Medical & Dental

Craniosynostosis patient gets help from 3D printing technology

Recently in Nanning, China, a child with craniosynostosis syndrome went under a skull reshaping and augmentation operation thanks to 3D printing technology.

The five-year old boy Xiao Qiang – whose name was changed for identity security – was born in a family in the rural area of Nanjing. As he grew up, he was increasingly troubled by his appearance. Narrow skull, convex eyeballs and a much lower IQ than his contemporaries, he was even called an alien. Things hadn’t changed until he started to vomit constantly. He was taken to hospital and was finally diagnosed as craniosynostosis.

image: nanjixiong
image: nanjixiong

About Craniosynostosis

Craniosynostosis is a rare skull problem that causes a baby to be born with, or develop, an abnormally shaped head. The irregular skull shape in craniosynostosis can cause persistent headaches, learning difficulties, eye problems and other symptoms. Most symptoms develop in later childhood.

Craniosynostosis was first discovered in 1851. It is said that there is one diagnosed child out of every 10,000 new born babies. The best time for treatment was before two years old. The older the child gets, the harder the operation will be, and the more unlikely the IQ will recover.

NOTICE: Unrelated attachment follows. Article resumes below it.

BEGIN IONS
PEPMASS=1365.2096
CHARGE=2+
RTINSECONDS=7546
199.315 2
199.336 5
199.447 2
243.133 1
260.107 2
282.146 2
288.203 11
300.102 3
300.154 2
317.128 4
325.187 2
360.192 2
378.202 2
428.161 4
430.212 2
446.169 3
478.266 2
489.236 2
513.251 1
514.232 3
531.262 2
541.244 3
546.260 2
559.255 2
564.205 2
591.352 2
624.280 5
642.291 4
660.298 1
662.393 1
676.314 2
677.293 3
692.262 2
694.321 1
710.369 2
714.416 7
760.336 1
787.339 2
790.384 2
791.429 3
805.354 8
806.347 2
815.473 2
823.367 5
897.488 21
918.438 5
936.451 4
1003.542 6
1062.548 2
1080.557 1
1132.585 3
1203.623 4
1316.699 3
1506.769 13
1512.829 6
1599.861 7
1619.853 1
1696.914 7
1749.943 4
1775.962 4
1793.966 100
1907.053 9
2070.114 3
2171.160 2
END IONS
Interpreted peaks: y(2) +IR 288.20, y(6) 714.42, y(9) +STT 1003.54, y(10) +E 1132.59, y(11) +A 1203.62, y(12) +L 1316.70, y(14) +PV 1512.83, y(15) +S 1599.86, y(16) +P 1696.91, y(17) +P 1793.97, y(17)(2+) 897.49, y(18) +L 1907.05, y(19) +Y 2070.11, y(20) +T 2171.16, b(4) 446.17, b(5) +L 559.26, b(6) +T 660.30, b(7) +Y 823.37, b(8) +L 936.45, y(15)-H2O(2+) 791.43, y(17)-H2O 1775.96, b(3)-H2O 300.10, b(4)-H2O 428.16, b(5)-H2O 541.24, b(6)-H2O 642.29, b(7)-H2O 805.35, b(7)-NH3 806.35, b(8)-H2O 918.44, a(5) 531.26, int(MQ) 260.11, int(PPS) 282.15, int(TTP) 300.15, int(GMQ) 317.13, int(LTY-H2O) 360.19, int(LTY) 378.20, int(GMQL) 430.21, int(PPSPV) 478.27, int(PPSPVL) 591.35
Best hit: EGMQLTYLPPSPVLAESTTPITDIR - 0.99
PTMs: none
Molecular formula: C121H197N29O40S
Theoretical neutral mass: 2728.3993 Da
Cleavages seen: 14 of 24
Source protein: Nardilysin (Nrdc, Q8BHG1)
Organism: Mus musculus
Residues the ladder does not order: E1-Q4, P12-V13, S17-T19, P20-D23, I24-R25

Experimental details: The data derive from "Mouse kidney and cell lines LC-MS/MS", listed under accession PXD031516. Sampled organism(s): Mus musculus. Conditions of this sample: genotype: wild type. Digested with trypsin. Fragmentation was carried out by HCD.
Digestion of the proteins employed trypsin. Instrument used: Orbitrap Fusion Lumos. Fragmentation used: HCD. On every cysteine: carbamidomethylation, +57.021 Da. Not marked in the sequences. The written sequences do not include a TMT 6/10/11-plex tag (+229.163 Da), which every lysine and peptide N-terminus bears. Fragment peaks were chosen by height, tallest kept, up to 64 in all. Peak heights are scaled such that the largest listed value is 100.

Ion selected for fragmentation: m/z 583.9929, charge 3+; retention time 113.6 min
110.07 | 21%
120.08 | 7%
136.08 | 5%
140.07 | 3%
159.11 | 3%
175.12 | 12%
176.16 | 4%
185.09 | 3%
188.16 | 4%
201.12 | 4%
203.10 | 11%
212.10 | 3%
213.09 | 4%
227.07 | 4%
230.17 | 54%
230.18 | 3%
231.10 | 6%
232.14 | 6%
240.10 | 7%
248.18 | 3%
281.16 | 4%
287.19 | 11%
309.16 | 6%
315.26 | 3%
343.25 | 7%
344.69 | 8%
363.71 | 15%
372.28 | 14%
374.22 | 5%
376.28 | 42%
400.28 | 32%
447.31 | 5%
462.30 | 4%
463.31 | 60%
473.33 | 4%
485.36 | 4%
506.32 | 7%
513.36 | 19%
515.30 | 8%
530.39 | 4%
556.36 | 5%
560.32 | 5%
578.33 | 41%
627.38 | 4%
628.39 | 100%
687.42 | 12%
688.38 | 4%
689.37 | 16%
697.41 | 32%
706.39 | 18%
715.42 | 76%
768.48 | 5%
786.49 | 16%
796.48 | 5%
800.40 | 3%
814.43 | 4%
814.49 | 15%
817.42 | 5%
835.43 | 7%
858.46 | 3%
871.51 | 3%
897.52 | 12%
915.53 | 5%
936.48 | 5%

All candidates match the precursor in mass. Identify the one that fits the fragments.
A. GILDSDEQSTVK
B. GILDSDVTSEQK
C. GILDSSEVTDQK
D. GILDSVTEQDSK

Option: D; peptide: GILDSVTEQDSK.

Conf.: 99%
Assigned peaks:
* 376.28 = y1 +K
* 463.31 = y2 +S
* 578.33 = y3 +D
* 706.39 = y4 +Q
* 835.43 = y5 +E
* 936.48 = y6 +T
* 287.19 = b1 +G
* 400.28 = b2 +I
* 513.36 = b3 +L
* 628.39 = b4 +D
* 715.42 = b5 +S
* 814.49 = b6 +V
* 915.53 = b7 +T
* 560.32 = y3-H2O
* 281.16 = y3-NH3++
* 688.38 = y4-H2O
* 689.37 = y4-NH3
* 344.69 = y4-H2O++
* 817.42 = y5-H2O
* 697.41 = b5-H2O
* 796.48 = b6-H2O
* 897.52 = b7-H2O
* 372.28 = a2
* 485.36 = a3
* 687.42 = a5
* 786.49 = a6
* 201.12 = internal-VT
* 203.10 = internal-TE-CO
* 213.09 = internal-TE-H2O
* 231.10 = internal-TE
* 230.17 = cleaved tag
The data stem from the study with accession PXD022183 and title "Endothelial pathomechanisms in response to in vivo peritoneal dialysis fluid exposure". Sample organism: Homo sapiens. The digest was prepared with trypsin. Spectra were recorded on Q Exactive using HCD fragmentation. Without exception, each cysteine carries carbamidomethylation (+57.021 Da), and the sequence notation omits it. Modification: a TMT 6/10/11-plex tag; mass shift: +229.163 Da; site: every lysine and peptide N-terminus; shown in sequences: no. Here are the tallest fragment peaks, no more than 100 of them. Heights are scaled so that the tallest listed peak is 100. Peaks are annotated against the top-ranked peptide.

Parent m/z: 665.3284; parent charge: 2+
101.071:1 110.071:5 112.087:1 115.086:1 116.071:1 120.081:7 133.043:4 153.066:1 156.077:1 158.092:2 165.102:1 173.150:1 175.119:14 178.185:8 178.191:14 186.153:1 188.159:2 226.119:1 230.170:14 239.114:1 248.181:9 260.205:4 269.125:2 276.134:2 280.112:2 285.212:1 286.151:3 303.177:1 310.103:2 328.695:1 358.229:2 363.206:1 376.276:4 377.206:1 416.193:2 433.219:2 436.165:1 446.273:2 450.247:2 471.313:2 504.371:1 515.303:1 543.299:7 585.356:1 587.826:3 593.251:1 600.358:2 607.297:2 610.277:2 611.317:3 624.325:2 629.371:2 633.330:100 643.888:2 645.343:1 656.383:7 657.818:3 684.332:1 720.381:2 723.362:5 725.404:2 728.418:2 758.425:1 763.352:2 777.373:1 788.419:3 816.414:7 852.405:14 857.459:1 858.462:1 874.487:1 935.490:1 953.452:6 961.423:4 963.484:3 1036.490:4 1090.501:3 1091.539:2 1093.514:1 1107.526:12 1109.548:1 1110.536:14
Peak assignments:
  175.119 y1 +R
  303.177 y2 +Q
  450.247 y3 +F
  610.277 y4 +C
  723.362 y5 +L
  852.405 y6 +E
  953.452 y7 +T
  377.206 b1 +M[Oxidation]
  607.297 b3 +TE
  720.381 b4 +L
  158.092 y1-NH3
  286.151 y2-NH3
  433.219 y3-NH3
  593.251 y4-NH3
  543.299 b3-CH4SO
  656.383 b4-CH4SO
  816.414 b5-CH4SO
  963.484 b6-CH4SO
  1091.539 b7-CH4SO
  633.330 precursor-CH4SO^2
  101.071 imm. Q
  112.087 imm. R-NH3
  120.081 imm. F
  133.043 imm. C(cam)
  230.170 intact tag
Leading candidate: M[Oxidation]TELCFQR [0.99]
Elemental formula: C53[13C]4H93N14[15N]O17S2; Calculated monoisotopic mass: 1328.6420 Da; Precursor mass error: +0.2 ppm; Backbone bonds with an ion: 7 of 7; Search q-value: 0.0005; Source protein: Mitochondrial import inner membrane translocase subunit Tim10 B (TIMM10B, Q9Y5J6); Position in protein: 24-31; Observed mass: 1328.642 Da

The operation

This operation was successfully accomplished by neurosurgeons from Nanjing No.2 People’s Hospital, under the lead of Professor Yao Jieming. This was the first deformity reconstructive surgery for a craniosynostosis patient with the help of 3D printing technology in the Guangxi province in China.

Neurosurgeons printed a model of Xiao Qiang’s skull and simulated the operation on the model first. The operation process may sound a little terrifying and may even remind us of a live version of The Bone Collector. The cause for the convex eyeballs is due to the undersized eye sockets. Therefore, the surgeons needed to take out the eye sockets and move their places in order to enlarge the sockets. Then the surgeons would remove the the anterior skull and divide it into six parts. With a certain rotation of each part, surgeons would put them back using some stretchable and absorbable clips so as to create some room between each part. Later on, these spaces would gradually close as the skull continues to grow.

Above is a simple explanation of how the skull is enlarged and how the pressure within the skull is reduced to a normal level.

According to the neurosurgeons, this was only the first step of the operation. After the patient is recovered, there will be another operation on the posterior skull with the same method.

We hope that young Xiao Qiang will recover soon in the future.

Feature image: nanjixiong